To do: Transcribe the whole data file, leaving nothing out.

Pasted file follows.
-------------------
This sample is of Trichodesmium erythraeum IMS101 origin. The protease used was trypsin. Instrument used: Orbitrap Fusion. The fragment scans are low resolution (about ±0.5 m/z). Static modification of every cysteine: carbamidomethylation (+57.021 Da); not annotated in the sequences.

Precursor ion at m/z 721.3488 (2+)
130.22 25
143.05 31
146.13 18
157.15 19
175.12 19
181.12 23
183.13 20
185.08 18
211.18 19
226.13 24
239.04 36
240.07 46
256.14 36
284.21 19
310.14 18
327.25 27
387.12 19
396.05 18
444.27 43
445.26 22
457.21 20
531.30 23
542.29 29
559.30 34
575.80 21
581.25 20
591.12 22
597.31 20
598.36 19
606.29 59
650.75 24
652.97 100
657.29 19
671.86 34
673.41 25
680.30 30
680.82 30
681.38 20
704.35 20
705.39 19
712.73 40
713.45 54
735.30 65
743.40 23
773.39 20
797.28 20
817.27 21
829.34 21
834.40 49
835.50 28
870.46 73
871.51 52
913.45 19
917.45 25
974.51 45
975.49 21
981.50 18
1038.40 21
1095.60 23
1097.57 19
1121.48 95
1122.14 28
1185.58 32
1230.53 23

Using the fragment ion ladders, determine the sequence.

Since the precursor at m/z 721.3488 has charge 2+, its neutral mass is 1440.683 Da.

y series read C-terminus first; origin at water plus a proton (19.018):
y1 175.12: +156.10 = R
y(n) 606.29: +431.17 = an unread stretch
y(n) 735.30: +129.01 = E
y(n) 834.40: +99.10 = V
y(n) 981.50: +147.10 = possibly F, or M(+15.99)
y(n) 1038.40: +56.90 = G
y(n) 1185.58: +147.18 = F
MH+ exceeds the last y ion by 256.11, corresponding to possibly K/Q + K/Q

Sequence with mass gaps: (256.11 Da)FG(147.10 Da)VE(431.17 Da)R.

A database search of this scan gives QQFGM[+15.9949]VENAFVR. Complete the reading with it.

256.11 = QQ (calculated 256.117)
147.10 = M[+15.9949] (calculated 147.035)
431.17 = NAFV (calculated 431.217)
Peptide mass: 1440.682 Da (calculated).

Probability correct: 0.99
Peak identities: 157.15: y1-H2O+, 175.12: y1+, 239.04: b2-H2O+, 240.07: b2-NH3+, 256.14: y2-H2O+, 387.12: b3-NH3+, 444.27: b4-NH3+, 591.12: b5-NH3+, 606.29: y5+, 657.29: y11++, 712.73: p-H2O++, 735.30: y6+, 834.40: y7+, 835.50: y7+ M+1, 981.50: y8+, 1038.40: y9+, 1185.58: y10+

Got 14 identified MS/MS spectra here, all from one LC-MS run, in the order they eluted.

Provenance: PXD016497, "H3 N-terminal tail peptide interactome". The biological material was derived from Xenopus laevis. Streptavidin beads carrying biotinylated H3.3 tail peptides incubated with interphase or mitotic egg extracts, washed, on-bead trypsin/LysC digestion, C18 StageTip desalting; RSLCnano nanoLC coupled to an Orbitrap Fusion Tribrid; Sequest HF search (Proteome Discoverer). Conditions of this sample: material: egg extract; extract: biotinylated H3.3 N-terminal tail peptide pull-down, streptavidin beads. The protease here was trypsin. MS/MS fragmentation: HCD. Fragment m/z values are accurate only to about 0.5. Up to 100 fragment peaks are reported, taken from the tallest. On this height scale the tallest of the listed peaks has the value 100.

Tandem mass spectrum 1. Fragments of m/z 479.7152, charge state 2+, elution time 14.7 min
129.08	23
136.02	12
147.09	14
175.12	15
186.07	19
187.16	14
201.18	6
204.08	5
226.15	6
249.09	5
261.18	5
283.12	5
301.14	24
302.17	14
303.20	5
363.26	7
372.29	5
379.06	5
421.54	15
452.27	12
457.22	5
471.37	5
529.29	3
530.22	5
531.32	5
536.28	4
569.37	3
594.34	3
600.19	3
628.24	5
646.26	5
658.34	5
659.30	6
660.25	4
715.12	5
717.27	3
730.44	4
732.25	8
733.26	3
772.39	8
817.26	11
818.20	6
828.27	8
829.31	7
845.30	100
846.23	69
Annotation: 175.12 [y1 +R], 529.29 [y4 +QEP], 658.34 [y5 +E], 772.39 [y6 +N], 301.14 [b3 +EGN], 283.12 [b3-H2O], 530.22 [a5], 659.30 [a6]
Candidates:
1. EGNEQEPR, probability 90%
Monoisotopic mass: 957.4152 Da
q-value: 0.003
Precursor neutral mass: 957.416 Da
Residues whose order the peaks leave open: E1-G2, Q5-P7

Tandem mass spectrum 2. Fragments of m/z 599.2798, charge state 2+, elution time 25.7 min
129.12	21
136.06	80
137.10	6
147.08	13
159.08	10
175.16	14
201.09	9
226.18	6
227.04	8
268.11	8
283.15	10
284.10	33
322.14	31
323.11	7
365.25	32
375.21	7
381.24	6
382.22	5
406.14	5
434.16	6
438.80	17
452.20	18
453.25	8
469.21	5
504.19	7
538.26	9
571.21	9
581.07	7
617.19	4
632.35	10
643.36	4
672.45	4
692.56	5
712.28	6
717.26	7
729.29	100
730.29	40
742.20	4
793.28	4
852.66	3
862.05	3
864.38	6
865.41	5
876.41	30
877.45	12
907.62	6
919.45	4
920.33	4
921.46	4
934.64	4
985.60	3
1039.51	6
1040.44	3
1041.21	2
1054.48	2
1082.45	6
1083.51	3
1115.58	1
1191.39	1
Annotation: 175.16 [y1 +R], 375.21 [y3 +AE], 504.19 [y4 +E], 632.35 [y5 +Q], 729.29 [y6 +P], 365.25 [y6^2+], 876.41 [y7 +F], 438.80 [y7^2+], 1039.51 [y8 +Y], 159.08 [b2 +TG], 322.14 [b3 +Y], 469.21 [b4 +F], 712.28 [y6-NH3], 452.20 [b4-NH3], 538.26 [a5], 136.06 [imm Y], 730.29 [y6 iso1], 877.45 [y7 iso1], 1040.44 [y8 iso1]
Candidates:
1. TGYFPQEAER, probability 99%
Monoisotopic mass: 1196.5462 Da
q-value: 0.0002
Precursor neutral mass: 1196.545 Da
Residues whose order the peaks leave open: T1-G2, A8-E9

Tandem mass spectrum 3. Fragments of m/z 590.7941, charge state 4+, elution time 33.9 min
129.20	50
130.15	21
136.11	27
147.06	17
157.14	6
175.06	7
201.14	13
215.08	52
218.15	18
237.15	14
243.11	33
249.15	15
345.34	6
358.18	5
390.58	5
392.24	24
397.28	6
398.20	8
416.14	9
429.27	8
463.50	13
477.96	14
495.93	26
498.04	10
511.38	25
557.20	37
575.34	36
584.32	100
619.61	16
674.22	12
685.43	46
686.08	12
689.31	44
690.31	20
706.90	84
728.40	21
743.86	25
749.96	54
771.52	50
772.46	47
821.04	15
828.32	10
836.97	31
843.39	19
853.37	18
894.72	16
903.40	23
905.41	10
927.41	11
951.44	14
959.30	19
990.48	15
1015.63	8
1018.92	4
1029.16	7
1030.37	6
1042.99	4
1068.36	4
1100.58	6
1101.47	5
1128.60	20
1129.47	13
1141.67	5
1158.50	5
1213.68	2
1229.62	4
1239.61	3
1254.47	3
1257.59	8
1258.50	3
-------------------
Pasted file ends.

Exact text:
This sample is of Trichodesmium erythraeum IMS101 origin. The protease used was trypsin. Instrument used: Orbitrap Fusion. The fragment scans are low resolution (about ±0.5 m/z). Static modification of every cysteine: carbamidomethylation (+57.021 Da); not annotated in the sequences.

Precursor ion at m/z 721.3488 (2+)
130.22 25
143.05 31
146.13 18
157.15 19
175.12 19
181.12 23
183.13 20
185.08 18
211.18 19
226.13 24
239.04 36
240.07 46
256.14 36
284.21 19
310.14 18
327.25 27
387.12 19
396.05 18
444.27 43
445.26 22
457.21 20
531.30 23
542.29 29
559.30 34
575.80 21
581.25 20
591.12 22
597.31 20
598.36 19
606.29 59
650.75 24
652.97 100
657.29 19
671.86 34
673.41 25
680.30 30
680.82 30
681.38 20
704.35 20
705.39 19
712.73 40
713.45 54
735.30 65
743.40 23
773.39 20
797.28 20
817.27 21
829.34 21
834.40 49
835.50 28
870.46 73
871.51 52
913.45 19
917.45 25
974.51 45
975.49 21
981.50 18
1038.40 21
1095.60 23
1097.57 19
1121.48 95
1122.14 28
1185.58 32
1230.53 23

Using the fragment ion ladders, determine the sequence.

Since the precursor at m/z 721.3488 has charge 2+, its neutral mass is 1440.683 Da.

y series read C-terminus first; origin at water plus a proton (19.018):
y1 175.12: +156.10 = R
y(n) 606.29: +431.17 = an unread stretch
y(n) 735.30: +129.01 = E
y(n) 834.40: +99.10 = V
y(n) 981.50: +147.10 = possibly F, or M(+15.99)
y(n) 1038.40: +56.90 = G
y(n) 1185.58: +147.18 = F
MH+ exceeds the last y ion by 256.11, corresponding to possibly K/Q + K/Q

Sequence with mass gaps: (256.11 Da)FG(147.10 Da)VE(431.17 Da)R.

A database search of this scan gives QQFGM[+15.9949]VENAFVR. Complete the reading with it.

256.11 = QQ (calculated 256.117)
147.10 = M[+15.9949] (calculated 147.035)
431.17 = NAFV (calculated 431.217)
Peptide mass: 1440.682 Da (calculated).

Probability correct: 0.99
Peak identities: 157.15: y1-H2O+, 175.12: y1+, 239.04: b2-H2O+, 240.07: b2-NH3+, 256.14: y2-H2O+, 387.12: b3-NH3+, 444.27: b4-NH3+, 591.12: b5-NH3+, 606.29: y5+, 657.29: y11++, 712.73: p-H2O++, 735.30: y6+, 834.40: y7+, 835.50: y7+ M+1, 981.50: y8+, 1038.40: y9+, 1185.58: y10+

Got 14 identified MS/MS spectra here, all from one LC-MS run, in the order they eluted.

Provenance: PXD016497, "H3 N-terminal tail peptide interactome". The biological material was derived from Xenopus laevis. Streptavidin beads carrying biotinylated H3.3 tail peptides incubated with interphase or mitotic egg extracts, washed, on-bead trypsin/LysC digestion, C18 StageTip desalting; RSLCnano nanoLC coupled to an Orbitrap Fusion Tribrid; Sequest HF search (Proteome Discoverer). Conditions of this sample: material: egg extract; extract: biotinylated H3.3 N-terminal tail peptide pull-down, streptavidin beads. The protease here was trypsin. MS/MS fragmentation: HCD. Fragment m/z values are accurate only to about 0.5. Up to 100 fragment peaks are reported, taken from the tallest. On this height scale the tallest of the listed peaks has the value 100.

Tandem mass spectrum 1. Fragments of m/z 479.7152, charge state 2+, elution time 14.7 min
129.08	23
136.02	12
147.09	14
175.12	15
186.07	19
187.16	14
201.18	6
204.08	5
226.15	6
249.09	5
261.18	5
283.12	5
301.14	24
302.17	14
303.20	5
363.26	7
372.29	5
379.06	5
421.54	15
452.27	12
457.22	5
471.37	5
529.29	3
530.22	5
531.32	5
536.28	4
569.37	3
594.34	3
600.19	3
628.24	5
646.26	5
658.34	5
659.30	6
660.25	4
715.12	5
717.27	3
730.44	4
732.25	8
733.26	3
772.39	8
817.26	11
818.20	6
828.27	8
829.31	7
845.30	100
846.23	69
Annotation: 175.12 [y1 +R], 529.29 [y4 +QEP], 658.34 [y5 +E], 772.39 [y6 +N], 301.14 [b3 +EGN], 283.12 [b3-H2O], 530.22 [a5], 659.30 [a6]
Candidates:
1. EGNEQEPR, probability 90%
Monoisotopic mass: 957.4152 Da
q-value: 0.003
Precursor neutral mass: 957.416 Da
Residues whose order the peaks leave open: E1-G2, Q5-P7

Tandem mass spectrum 2. Fragments of m/z 599.2798, charge state 2+, elution time 25.7 min
129.12	21
136.06	80
137.10	6
147.08	13
159.08	10
175.16	14
201.09	9
226.18	6
227.04	8
268.11	8
283.15	10
284.10	33
322.14	31
323.11	7
365.25	32
375.21	7
381.24	6
382.22	5
406.14	5
434.16	6
438.80	17
452.20	18
453.25	8
469.21	5
504.19	7
538.26	9
571.21	9
581.07	7
617.19	4
632.35	10
643.36	4
672.45	4
692.56	5
712.28	6
717.26	7
729.29	100
730.29	40
742.20	4
793.28	4
852.66	3
862.05	3
864.38	6
865.41	5
876.41	30
877.45	12
907.62	6
919.45	4
920.33	4
921.46	4
934.64	4
985.60	3
1039.51	6
1040.44	3
1041.21	2
1054.48	2
1082.45	6
1083.51	3
1115.58	1
1191.39	1
Annotation: 175.16 [y1 +R], 375.21 [y3 +AE], 504.19 [y4 +E], 632.35 [y5 +Q], 729.29 [y6 +P], 365.25 [y6^2+], 876.41 [y7 +F], 438.80 [y7^2+], 1039.51 [y8 +Y], 159.08 [b2 +TG], 322.14 [b3 +Y], 469.21 [b4 +F], 712.28 [y6-NH3], 452.20 [b4-NH3], 538.26 [a5], 136.06 [imm Y], 730.29 [y6 iso1], 877.45 [y7 iso1], 1040.44 [y8 iso1]
Candidates:
1. TGYFPQEAER, probability 99%
Monoisotopic mass: 1196.5462 Da
q-value: 0.0002
Precursor neutral mass: 1196.545 Da
Residues whose order the peaks leave open: T1-G2, A8-E9

Tandem mass spectrum 3. Fragments of m/z 590.7941, charge state 4+, elution time 33.9 min
129.20	50
130.15	21
136.11	27
147.06	17
157.14	6
175.06	7
201.14	13
215.08	52
218.15	18
237.15	14
243.11	33
249.15	15
345.34	6
358.18	5
390.58	5
392.24	24
397.28	6
398.20	8
416.14	9
429.27	8
463.50	13
477.96	14
495.93	26
498.04	10
511.38	25
557.20	37
575.34	36
584.32	100
619.61	16
674.22	12
685.43	46
686.08	12
689.31	44
690.31	20
706.90	84
728.40	21
743.86	25
749.96	54
771.52	50
772.46	47
821.04	15
828.32	10
836.97	31
843.39	19
853.37	18
894.72	16
903.40	23
905.41	10
927.41	11
951.44	14
959.30	19
990.48	15
1015.63	8
1018.92	4
1029.16	7
1030.37	6
1042.99	4
1068.36	4
1100.58	6
1101.47	5
1128.60	20
1129.47	13
1141.67	5
1158.50	5
1213.68	2
1229.62	4
1239.61	3
1254.47	3
1257.59	8
1258.50	3